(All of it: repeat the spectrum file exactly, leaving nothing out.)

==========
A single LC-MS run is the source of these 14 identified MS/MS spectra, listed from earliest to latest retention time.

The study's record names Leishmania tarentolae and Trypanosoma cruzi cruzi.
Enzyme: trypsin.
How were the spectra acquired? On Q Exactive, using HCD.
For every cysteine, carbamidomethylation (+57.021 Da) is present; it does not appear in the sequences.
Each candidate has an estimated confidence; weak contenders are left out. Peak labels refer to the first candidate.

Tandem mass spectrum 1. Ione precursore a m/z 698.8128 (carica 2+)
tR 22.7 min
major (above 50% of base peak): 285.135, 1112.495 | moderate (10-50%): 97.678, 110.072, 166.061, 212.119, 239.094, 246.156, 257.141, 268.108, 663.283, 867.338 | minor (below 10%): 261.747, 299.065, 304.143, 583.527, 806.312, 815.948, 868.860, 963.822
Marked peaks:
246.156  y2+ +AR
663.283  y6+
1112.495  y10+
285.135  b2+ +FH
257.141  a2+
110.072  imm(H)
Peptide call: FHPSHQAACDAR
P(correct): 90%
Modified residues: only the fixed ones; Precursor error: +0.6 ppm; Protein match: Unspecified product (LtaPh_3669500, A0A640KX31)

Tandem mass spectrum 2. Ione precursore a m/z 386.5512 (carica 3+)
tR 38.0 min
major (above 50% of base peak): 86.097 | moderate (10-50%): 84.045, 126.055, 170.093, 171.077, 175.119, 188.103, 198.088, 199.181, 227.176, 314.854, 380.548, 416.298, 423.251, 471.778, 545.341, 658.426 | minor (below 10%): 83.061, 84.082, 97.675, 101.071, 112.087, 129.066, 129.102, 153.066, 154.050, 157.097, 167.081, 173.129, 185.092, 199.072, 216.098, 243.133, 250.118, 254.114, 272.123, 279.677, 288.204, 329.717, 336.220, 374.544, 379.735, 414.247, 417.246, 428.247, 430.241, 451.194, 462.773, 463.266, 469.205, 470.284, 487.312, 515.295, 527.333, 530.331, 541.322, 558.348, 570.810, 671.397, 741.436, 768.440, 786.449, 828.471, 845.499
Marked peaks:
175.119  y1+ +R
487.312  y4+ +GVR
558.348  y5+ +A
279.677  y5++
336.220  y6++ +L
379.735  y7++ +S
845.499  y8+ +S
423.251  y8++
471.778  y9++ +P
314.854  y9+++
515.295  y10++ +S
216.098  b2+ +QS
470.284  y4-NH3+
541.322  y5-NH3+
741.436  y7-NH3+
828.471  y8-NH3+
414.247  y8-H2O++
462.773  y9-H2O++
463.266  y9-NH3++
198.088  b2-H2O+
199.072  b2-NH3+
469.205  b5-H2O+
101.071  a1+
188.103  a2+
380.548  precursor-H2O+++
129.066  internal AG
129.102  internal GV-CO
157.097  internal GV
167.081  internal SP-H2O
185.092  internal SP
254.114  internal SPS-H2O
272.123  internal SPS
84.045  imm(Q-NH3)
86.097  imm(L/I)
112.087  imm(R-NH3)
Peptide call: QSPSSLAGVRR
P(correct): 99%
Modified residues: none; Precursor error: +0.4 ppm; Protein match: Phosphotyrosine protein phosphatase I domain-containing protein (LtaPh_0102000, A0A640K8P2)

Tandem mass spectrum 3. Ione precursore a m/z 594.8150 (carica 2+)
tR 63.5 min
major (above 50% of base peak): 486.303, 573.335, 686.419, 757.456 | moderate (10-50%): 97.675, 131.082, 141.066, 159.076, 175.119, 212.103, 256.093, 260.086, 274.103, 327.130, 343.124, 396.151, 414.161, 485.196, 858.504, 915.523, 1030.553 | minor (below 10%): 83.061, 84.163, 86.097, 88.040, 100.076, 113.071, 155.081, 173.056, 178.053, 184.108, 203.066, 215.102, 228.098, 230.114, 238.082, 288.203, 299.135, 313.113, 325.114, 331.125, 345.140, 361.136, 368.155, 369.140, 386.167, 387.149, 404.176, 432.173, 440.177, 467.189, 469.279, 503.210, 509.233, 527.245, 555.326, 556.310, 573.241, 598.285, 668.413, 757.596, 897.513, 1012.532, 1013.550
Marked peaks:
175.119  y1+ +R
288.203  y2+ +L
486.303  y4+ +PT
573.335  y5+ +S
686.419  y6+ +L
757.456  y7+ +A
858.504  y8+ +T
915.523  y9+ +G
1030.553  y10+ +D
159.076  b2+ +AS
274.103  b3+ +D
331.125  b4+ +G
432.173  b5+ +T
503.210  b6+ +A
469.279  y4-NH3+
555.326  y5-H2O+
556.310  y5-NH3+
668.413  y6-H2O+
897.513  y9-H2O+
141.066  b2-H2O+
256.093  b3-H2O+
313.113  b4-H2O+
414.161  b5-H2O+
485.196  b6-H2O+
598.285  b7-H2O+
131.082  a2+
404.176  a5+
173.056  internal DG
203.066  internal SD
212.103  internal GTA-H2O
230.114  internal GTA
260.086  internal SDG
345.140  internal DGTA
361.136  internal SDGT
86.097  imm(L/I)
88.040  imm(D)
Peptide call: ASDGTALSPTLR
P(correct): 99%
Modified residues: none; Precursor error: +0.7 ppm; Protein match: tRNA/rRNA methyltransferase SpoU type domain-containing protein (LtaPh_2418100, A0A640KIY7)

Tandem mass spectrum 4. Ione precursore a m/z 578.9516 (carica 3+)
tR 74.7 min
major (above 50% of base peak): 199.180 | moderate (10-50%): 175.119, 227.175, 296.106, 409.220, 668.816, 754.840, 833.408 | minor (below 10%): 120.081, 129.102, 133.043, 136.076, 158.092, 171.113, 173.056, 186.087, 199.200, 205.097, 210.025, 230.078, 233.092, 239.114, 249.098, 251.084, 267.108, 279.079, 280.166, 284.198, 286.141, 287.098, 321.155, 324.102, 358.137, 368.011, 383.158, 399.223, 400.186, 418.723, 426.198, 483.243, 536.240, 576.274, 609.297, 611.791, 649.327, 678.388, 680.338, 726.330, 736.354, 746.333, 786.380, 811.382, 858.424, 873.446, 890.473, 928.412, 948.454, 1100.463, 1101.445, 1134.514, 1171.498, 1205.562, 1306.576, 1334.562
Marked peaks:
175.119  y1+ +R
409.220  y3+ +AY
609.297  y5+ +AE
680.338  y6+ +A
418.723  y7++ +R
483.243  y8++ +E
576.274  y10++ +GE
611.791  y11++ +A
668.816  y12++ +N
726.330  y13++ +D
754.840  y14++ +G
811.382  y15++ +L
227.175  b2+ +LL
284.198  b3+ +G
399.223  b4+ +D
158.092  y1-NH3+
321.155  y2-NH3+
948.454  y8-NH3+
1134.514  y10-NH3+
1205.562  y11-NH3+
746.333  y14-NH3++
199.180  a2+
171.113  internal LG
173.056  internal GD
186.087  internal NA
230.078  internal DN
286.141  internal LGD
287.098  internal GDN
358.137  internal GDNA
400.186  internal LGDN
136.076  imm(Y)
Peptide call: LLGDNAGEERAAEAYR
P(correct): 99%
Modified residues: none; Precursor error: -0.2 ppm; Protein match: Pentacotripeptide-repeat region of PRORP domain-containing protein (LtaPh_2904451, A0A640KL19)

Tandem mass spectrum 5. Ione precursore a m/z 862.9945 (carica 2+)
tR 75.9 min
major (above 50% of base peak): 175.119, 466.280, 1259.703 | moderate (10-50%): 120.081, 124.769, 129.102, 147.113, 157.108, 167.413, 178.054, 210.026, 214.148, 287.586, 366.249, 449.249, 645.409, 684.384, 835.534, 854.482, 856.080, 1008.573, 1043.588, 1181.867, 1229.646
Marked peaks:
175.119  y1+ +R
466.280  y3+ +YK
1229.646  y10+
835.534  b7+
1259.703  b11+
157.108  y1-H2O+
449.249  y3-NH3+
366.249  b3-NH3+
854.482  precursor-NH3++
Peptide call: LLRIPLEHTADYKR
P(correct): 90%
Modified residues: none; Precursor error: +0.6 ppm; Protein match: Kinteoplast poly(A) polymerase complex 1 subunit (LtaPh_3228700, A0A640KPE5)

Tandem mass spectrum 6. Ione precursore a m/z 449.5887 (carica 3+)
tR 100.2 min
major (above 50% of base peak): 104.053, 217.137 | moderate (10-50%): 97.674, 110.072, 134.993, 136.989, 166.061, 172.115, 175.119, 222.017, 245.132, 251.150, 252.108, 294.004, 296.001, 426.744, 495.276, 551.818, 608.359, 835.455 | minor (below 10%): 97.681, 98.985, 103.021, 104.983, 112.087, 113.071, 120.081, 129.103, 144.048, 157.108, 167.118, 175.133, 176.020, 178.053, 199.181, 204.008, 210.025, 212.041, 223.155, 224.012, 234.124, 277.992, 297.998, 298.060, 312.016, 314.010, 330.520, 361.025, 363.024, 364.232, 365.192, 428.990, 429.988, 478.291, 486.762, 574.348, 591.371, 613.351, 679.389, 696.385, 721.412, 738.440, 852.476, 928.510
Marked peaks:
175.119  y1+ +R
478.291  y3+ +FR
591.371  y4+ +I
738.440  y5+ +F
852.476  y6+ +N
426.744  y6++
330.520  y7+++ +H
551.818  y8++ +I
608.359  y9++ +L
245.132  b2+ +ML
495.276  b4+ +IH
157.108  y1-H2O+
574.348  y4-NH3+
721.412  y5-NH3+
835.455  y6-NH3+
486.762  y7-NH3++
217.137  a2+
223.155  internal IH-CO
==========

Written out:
A single LC-MS run is the source of these 14 identified MS/MS spectra, listed from earliest to latest retention time.

The study's record names Leishmania tarentolae and Trypanosoma cruzi cruzi.
Enzyme: trypsin.
How were the spectra acquired? On Q Exactive, using HCD.
For every cysteine, carbamidomethylation (+57.021 Da) is present; it does not appear in the sequences.
Each candidate has an estimated confidence; weak contenders are left out. Peak labels refer to the first candidate.

Tandem mass spectrum 1. Ione precursore a m/z 698.8128 (carica 2+)
tR 22.7 min
major (above 50% of base peak): 285.135, 1112.495 | moderate (10-50%): 97.678, 110.072, 166.061, 212.119, 239.094, 246.156, 257.141, 268.108, 663.283, 867.338 | minor (below 10%): 261.747, 299.065, 304.143, 583.527, 806.312, 815.948, 868.860, 963.822
Marked peaks:
246.156  y2+ +AR
663.283  y6+
1112.495  y10+
285.135  b2+ +FH
257.141  a2+
110.072  imm(H)
Peptide call: FHPSHQAACDAR
P(correct): 90%
Modified residues: only the fixed ones; Precursor error: +0.6 ppm; Protein match: Unspecified product (LtaPh_3669500, A0A640KX31)

Tandem mass spectrum 2. Ione precursore a m/z 386.5512 (carica 3+)
tR 38.0 min
major (above 50% of base peak): 86.097 | moderate (10-50%): 84.045, 126.055, 170.093, 171.077, 175.119, 188.103, 198.088, 199.181, 227.176, 314.854, 380.548, 416.298, 423.251, 471.778, 545.341, 658.426 | minor (below 10%): 83.061, 84.082, 97.675, 101.071, 112.087, 129.066, 129.102, 153.066, 154.050, 157.097, 167.081, 173.129, 185.092, 199.072, 216.098, 243.133, 250.118, 254.114, 272.123, 279.677, 288.204, 329.717, 336.220, 374.544, 379.735, 414.247, 417.246, 428.247, 430.241, 451.194, 462.773, 463.266, 469.205, 470.284, 487.312, 515.295, 527.333, 530.331, 541.322, 558.348, 570.810, 671.397, 741.436, 768.440, 786.449, 828.471, 845.499
Marked peaks:
175.119  y1+ +R
487.312  y4+ +GVR
558.348  y5+ +A
279.677  y5++
336.220  y6++ +L
379.735  y7++ +S
845.499  y8+ +S
423.251  y8++
471.778  y9++ +P
314.854  y9+++
515.295  y10++ +S
216.098  b2+ +QS
470.284  y4-NH3+
541.322  y5-NH3+
741.436  y7-NH3+
828.471  y8-NH3+
414.247  y8-H2O++
462.773  y9-H2O++
463.266  y9-NH3++
198.088  b2-H2O+
199.072  b2-NH3+
469.205  b5-H2O+
101.071  a1+
188.103  a2+
380.548  precursor-H2O+++
129.066  internal AG
129.102  internal GV-CO
157.097  internal GV
167.081  internal SP-H2O
185.092  internal SP
254.114  internal SPS-H2O
272.123  internal SPS
84.045  imm(Q-NH3)
86.097  imm(L/I)
112.087  imm(R-NH3)
Peptide call: QSPSSLAGVRR
P(correct): 99%
Modified residues: none; Precursor error: +0.4 ppm; Protein match: Phosphotyrosine protein phosphatase I domain-containing protein (LtaPh_0102000, A0A640K8P2)

Tandem mass spectrum 3. Ione precursore a m/z 594.8150 (carica 2+)
tR 63.5 min
major (above 50% of base peak): 486.303, 573.335, 686.419, 757.456 | moderate (10-50%): 97.675, 131.082, 141.066, 159.076, 175.119, 212.103, 256.093, 260.086, 274.103, 327.130, 343.124, 396.151, 414.161, 485.196, 858.504, 915.523, 1030.553 | minor (below 10%): 83.061, 84.163, 86.097, 88.040, 100.076, 113.071, 155.081, 173.056, 178.053, 184.108, 203.066, 215.102, 228.098, 230.114, 238.082, 288.203, 299.135, 313.113, 325.114, 331.125, 345.140, 361.136, 368.155, 369.140, 386.167, 387.149, 404.176, 432.173, 440.177, 467.189, 469.279, 503.210, 509.233, 527.245, 555.326, 556.310, 573.241, 598.285, 668.413, 757.596, 897.513, 1012.532, 1013.550
Marked peaks:
175.119  y1+ +R
288.203  y2+ +L
486.303  y4+ +PT
573.335  y5+ +S
686.419  y6+ +L
757.456  y7+ +A
858.504  y8+ +T
915.523  y9+ +G
1030.553  y10+ +D
159.076  b2+ +AS
274.103  b3+ +D
331.125  b4+ +G
432.173  b5+ +T
503.210  b6+ +A
469.279  y4-NH3+
555.326  y5-H2O+
556.310  y5-NH3+
668.413  y6-H2O+
897.513  y9-H2O+
141.066  b2-H2O+
256.093  b3-H2O+
313.113  b4-H2O+
414.161  b5-H2O+
485.196  b6-H2O+
598.285  b7-H2O+
131.082  a2+
404.176  a5+
173.056  internal DG
203.066  internal SD
212.103  internal GTA-H2O
230.114  internal GTA
260.086  internal SDG
345.140  internal DGTA
361.136  internal SDGT
86.097  imm(L/I)
88.040  imm(D)
Peptide call: ASDGTALSPTLR
P(correct): 99%
Modified residues: none; Precursor error: +0.7 ppm; Protein match: tRNA/rRNA methyltransferase SpoU type domain-containing protein (LtaPh_2418100, A0A640KIY7)

Tandem mass spectrum 4. Ione precursore a m/z 578.9516 (carica 3+)
tR 74.7 min
major (above 50% of base peak): 199.180 | moderate (10-50%): 175.119, 227.175, 296.106, 409.220, 668.816, 754.840, 833.408 | minor (below 10%): 120.081, 129.102, 133.043, 136.076, 158.092, 171.113, 173.056, 186.087, 199.200, 205.097, 210.025, 230.078, 233.092, 239.114, 249.098, 251.084, 267.108, 279.079, 280.166, 284.198, 286.141, 287.098, 321.155, 324.102, 358.137, 368.011, 383.158, 399.223, 400.186, 418.723, 426.198, 483.243, 536.240, 576.274, 609.297, 611.791, 649.327, 678.388, 680.338, 726.330, 736.354, 746.333, 786.380, 811.382, 858.424, 873.446, 890.473, 928.412, 948.454, 1100.463, 1101.445, 1134.514, 1171.498, 1205.562, 1306.576, 1334.562
Marked peaks:
175.119  y1+ +R
409.220  y3+ +AY
609.297  y5+ +AE
680.338  y6+ +A
418.723  y7++ +R
483.243  y8++ +E
576.274  y10++ +GE
611.791  y11++ +A
668.816  y12++ +N
726.330  y13++ +D
754.840  y14++ +G
811.382  y15++ +L
227.175  b2+ +LL
284.198  b3+ +G
399.223  b4+ +D
158.092  y1-NH3+
321.155  y2-NH3+
948.454  y8-NH3+
1134.514  y10-NH3+
1205.562  y11-NH3+
746.333  y14-NH3++
199.180  a2+
171.113  internal LG
173.056  internal GD
186.087  internal NA
230.078  internal DN
286.141  internal LGD
287.098  internal GDN
358.137  internal GDNA
400.186  internal LGDN
136.076  imm(Y)
Peptide call: LLGDNAGEERAAEAYR
P(correct): 99%
Modified residues: none; Precursor error: -0.2 ppm; Protein match: Pentacotripeptide-repeat region of PRORP domain-containing protein (LtaPh_2904451, A0A640KL19)

Tandem mass spectrum 5. Ione precursore a m/z 862.9945 (carica 2+)
tR 75.9 min
major (above 50% of base peak): 175.119, 466.280, 1259.703 | moderate (10-50%): 120.081, 124.769, 129.102, 147.113, 157.108, 167.413, 178.054, 210.026, 214.148, 287.586, 366.249, 449.249, 645.409, 684.384, 835.534, 854.482, 856.080, 1008.573, 1043.588, 1181.867, 1229.646
Marked peaks:
175.119  y1+ +R
466.280  y3+ +YK
1229.646  y10+
835.534  b7+
1259.703  b11+
157.108  y1-H2O+
449.249  y3-NH3+
366.249  b3-NH3+
854.482  precursor-NH3++
Peptide call: LLRIPLEHTADYKR
P(correct): 90%
Modified residues: none; Precursor error: +0.6 ppm; Protein match: Kinteoplast poly(A) polymerase complex 1 subunit (LtaPh_3228700, A0A640KPE5)

Tandem mass spectrum 6. Ione precursore a m/z 449.5887 (carica 3+)
tR 100.2 min
major (above 50% of base peak): 104.053, 217.137 | moderate (10-50%): 97.674, 110.072, 134.993, 136.989, 166.061, 172.115, 175.119, 222.017, 245.132, 251.150, 252.108, 294.004, 296.001, 426.744, 495.276, 551.818, 608.359, 835.455 | minor (below 10%): 97.681, 98.985, 103.021, 104.983, 112.087, 113.071, 120.081, 129.103, 144.048, 157.108, 167.118, 175.133, 176.020, 178.053, 199.181, 204.008, 210.025, 212.041, 223.155, 224.012, 234.124, 277.992, 297.998, 298.060, 312.016, 314.010, 330.520, 361.025, 363.024, 364.232, 365.192, 428.990, 429.988, 478.291, 486.762, 574.348, 591.371, 613.351, 679.389, 696.385, 721.412, 738.440, 852.476, 928.510
Marked peaks:
175.119  y1+ +R
478.291  y3+ +FR
591.371  y4+ +I
738.440  y5+ +F
852.476  y6+ +N
426.744  y6++
330.520  y7+++ +H
551.818  y8++ +I
608.359  y9++ +L
245.132  b2+ +ML
495.276  b4+ +IH
157.108  y1-H2O+
574.348  y4-NH3+
721.412  y5-NH3+
835.455  y6-NH3+
486.762  y7-NH3++
217.137  a2+
223.155  internal IH-CO